4. Media’s right to express themselves. Media will now have to take into account of any individuals’ privacy right when reporting stories. Most litigations involving privacy rights in United Kingdom are fought by the media.
  5. The advent of Superinjunctions? Superinjunction, also known as a gagging order, refers to an order that prevents any parties from reporting details of a court case including mentioning the fact that the injunction has been taken out. This injunction was taken by many UK celebrities. Footballers John Terry and Michael Owen are known to have taken a superinjunction over their alleged extramarital affairs.
  6. Bloggers’ rights. As a consequence to the effect on authorities, bloggers’ private information such as password to their personal email and computer data are protected by the right to privacy. Authorities must take measures to ensure that their investigation does not affect the bloggers’ privacy right. However, a blogger’s identity is not protected by right to privacy (see The Author of A Blog v Times Newspapers Ltd [2009] EWHC 1358 (QB) (16 June 2009))

The above list is non exhaustive. It is interesting to see how the right of privacy will develop further in Malaysia.

Download Written Judgement of Lew Cher Phow @ Lew Cha Paw & 11 Ors v Pua Yong Yong & Anor by Justice Vernon Ong.

Sherrina Nur Elena bt Abdullah v Kent Well Edar Sdn Bhd

Kota Kinabalu High Court Suit No.: K22-187-2009-I

The Plaintiff, who was a beauty queen, sued the Defendant for publishing, without consent, her photograph and image appearing on packaging of the Defendants’ products, particularly packages of rice being displayed and sold in various retail shops, grocery stores, supermarkets and hypermarkets in Kota Kinabalu.

The Plaintiff also discovered that her photograph and image on the Defendant’s packagings appeared on a large advertisement board
located at Kota Kinabalu, Sabah.

The Plaintiff sued for for copyright infringement and invasion of privacy.

The High Court held that:-

  1. The Plaintiff’s action for copyright infringement fails because she is not the owner of the copyright. The photographs of her were created by organizers of events where she attended or by the photographers who took them. Therefore, she has no locus standi to initiate the action.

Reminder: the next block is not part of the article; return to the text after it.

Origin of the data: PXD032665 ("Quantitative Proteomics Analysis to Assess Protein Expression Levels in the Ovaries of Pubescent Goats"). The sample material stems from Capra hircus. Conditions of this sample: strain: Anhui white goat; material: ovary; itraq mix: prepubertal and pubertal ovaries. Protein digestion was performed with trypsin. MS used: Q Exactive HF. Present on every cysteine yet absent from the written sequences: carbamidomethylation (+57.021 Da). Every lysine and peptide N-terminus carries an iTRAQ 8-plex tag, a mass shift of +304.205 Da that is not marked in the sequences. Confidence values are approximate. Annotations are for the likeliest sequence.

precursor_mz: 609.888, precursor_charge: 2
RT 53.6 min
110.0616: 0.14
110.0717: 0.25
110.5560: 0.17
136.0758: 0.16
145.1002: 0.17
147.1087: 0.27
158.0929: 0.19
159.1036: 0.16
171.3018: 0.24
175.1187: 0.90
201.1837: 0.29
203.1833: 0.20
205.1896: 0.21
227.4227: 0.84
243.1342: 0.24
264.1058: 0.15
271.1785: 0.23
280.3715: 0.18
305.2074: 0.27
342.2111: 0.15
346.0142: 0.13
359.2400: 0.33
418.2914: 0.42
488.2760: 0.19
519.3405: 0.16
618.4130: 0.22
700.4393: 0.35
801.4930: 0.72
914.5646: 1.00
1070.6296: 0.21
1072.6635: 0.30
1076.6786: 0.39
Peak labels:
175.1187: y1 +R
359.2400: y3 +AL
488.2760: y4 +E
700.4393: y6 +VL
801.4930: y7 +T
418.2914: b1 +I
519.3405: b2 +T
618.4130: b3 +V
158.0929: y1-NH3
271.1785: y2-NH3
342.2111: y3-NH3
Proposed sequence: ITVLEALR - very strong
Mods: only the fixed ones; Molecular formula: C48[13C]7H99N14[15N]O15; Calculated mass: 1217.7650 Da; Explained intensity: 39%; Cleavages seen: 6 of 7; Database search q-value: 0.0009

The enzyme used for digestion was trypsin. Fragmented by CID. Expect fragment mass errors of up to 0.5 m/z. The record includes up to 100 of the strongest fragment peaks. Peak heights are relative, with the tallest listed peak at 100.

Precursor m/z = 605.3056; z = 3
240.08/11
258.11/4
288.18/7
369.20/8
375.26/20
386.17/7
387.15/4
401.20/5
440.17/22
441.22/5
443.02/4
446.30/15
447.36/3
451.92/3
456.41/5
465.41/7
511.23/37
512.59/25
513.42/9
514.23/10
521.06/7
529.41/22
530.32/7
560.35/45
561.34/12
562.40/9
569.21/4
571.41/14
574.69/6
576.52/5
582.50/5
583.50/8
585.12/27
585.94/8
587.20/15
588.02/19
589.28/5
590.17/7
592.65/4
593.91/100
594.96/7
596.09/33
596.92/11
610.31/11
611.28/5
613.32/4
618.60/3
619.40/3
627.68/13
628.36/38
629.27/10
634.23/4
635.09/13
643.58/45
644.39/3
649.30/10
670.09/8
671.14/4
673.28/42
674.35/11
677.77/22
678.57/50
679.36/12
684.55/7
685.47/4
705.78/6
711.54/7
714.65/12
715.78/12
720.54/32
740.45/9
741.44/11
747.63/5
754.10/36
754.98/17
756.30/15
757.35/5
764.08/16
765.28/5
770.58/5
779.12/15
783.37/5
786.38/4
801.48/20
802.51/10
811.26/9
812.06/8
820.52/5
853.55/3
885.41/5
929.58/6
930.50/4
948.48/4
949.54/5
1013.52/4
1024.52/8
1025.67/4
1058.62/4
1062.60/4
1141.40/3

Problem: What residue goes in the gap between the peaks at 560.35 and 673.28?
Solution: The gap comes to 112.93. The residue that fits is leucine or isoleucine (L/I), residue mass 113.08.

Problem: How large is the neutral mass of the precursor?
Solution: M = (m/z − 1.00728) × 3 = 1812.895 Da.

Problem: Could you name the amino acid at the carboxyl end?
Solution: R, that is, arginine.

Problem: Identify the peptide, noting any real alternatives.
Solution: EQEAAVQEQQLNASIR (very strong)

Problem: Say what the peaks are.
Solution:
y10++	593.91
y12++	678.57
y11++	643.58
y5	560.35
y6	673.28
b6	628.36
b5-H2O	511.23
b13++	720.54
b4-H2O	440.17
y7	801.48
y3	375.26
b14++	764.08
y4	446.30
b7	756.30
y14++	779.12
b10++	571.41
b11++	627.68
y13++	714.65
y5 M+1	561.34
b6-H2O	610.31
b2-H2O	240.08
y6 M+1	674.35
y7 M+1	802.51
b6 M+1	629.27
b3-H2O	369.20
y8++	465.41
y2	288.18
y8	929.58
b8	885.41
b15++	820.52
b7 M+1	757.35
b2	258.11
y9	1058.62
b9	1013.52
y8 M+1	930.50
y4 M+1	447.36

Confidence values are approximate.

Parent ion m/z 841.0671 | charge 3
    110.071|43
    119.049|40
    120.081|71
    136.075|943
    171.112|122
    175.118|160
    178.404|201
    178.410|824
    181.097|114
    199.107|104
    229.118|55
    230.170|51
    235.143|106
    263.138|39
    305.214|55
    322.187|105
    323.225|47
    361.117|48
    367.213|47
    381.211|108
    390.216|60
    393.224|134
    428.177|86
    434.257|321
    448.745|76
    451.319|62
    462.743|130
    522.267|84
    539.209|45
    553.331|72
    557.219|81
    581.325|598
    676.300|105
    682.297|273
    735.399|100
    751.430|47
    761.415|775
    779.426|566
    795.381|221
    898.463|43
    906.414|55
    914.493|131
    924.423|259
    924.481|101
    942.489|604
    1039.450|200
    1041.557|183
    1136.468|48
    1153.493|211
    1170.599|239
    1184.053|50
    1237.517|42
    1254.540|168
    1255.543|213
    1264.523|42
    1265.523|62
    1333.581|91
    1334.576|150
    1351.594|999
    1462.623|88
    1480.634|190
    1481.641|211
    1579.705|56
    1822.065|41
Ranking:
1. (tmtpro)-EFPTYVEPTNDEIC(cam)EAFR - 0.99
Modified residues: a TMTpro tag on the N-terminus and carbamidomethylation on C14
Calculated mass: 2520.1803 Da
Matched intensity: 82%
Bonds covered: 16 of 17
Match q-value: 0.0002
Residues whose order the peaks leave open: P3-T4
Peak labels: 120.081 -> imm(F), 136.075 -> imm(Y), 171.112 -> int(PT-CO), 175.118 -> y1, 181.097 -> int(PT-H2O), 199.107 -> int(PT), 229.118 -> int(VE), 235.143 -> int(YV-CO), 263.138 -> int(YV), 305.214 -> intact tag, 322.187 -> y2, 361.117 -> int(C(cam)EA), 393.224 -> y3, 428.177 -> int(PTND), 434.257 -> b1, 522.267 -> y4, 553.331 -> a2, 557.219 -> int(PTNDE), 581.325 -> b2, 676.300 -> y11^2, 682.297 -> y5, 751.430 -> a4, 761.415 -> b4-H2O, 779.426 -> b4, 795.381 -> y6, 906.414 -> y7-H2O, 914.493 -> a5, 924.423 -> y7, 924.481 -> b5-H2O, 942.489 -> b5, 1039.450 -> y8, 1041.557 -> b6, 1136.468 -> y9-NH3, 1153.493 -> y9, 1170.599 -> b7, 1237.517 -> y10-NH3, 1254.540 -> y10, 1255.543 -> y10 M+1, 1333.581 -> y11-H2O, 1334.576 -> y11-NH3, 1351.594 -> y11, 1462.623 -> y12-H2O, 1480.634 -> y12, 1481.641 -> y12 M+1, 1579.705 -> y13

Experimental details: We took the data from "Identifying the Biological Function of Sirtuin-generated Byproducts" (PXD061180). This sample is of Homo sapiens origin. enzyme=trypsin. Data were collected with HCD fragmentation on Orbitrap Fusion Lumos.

2. In Malaysia, the law on the invasion of privacy has developed. It is desirable especially in this internet era of Facebook and YouTube where lives can be destroyed by such unwanted invasion of privacy.
  3. Although the Plaintiff is at liberty to sue the Defendant for invasion
    of her privacy, in the instant case the Defendant did not intrude
    onto private property and took the photographs of the Plaintiff
    without her consent.
  4. The photographs were taken many years ago by someone else at beauty pageants where she participated willingly as a contestant and in public. It was not a private affair on a private property. The photographs as exhibited were also not offensive.
  5. The Plaintiff did not complain then that she had been humiliated or ridiculed or scandalized by the photograph or image.
  6. From her affidavits, these pageants were reported and the photographs were published in the local newspapers. The particular photograph or image which the Plaintiff complained was an invasion of her privacy was also published in the book by the Sabah Tourism Board in 1992. It was reproduced by the Defendant on its products. These photographs are in the public domain and cannot amount to an invasion of her privacy.

[Full Judgement: Download]<